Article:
Dog doo set to strike gold as power fuel

By Cahal Milmo

Dog droppings could go from kennel or bin to help power the national grid. Photo / AP
Dog droppings could go from kennel or bin to help power the national grid. Photo / AP

Dog mess: to most of the population it is a bio-hazard about as welcome and useful as syphilis.

Even those required to collect it approach it with a plastic bag and a grimace. But for one former banker, it is the key to a tantalising civic and eco-energy revolution.

After three years of development work, Britain's first commercial-scale venture to convert the pungent scourge of pave-ments into a source of free heat and renewable electricity is set be unveiled.

An unnamed English local authority is involved in final negotiations to adopt the Streetkleen Bio system, a green energy project that will divert some of Britain's annual mountain of 700,000 tonnes of canine excrement into digesters capable of turning the waste into methane, CO2 and fertiliser.

The man behind the scheme is Gary Downie, a 42-year-old Scotsman living in Cheshire and former Manhattan banker who has designed the self-contained system capable of powering up to 60 homes at a time.

The first unit is expected to be operational as early as July after Downie persuaded council chiefs across the UK to enter into talks on piloting his method of handling the country's most antisocial biofuel and thus reduce the £72.5 million ($132 million) spent by councils each year on sending dog waste to landfill.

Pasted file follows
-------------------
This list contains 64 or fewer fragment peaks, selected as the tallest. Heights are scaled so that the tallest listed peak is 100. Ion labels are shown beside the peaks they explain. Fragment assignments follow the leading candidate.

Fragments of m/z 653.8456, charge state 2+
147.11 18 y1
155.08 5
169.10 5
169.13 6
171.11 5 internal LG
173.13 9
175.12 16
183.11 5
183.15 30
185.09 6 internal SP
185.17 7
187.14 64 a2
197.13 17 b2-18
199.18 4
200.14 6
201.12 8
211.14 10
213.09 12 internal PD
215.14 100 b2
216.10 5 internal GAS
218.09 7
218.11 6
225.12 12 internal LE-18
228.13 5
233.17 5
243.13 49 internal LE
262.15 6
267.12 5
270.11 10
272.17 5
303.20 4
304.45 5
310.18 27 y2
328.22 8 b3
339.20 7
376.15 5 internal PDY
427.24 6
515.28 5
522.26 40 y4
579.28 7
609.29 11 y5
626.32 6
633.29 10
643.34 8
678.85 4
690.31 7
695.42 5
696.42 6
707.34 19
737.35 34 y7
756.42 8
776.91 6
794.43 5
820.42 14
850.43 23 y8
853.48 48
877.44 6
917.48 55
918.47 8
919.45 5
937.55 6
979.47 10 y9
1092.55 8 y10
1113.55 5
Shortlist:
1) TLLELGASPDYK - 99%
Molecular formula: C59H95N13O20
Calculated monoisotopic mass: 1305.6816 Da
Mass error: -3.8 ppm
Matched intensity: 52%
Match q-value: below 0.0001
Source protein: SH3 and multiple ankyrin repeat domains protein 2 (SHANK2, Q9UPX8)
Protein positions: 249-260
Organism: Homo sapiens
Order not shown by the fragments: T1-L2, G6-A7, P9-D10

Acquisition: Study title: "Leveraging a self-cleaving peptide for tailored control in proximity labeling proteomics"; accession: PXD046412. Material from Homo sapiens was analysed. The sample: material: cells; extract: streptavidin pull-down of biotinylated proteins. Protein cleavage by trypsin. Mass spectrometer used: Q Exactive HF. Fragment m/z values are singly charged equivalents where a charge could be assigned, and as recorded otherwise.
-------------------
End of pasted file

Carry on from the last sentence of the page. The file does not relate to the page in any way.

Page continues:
Downie's interest in the project surfaced when he became fed up with pushing his baby's buggy along streets and parks covered in dog foul.

Streetkleen will take dog mess collected by local authorities from the bins dotted around the nation's parks, removing the waste from the ubiquitous plastic bags using an automated system and then passing it through to a digester tank.

Downie insists the system is odour- free and will even recycle the plastic after it has been cleaned in an industrial washer.

The biogas will then be used to power a turbine generating electricity to be sold to the National Grid, while the heat and CO2 will be fed into an adjoining commercial greenhouse to grow plants with the help of a pasteurised biofertiliser resulting from the remains of the waste.

According to its designer, the system can operate on as little as 500kg of waste a day and take up to three tonnes a day, generating 200,000 kilowatt hours of electricity a year, enough to power 60 homes.

Every tonne of excrement kept out of landfill will displace 450kg of greenhouse gases, and will also provide the growing medium for a rather surprising crop.

The Cheshire-based company, which has received start-up support from the Welsh Government, expects to make money by charging a fee to process each consignment of waste, along with income from feed-in tariffs for its electricity and sales from its greenhouses.

If the system proves successful, Downie is confident that other local authorities will adopt it to process Britain's costly mountain of dog waste. With nearly 800,000 dogs in the capital, London spends £9.5 million annually on sending their waste to landfill. Independent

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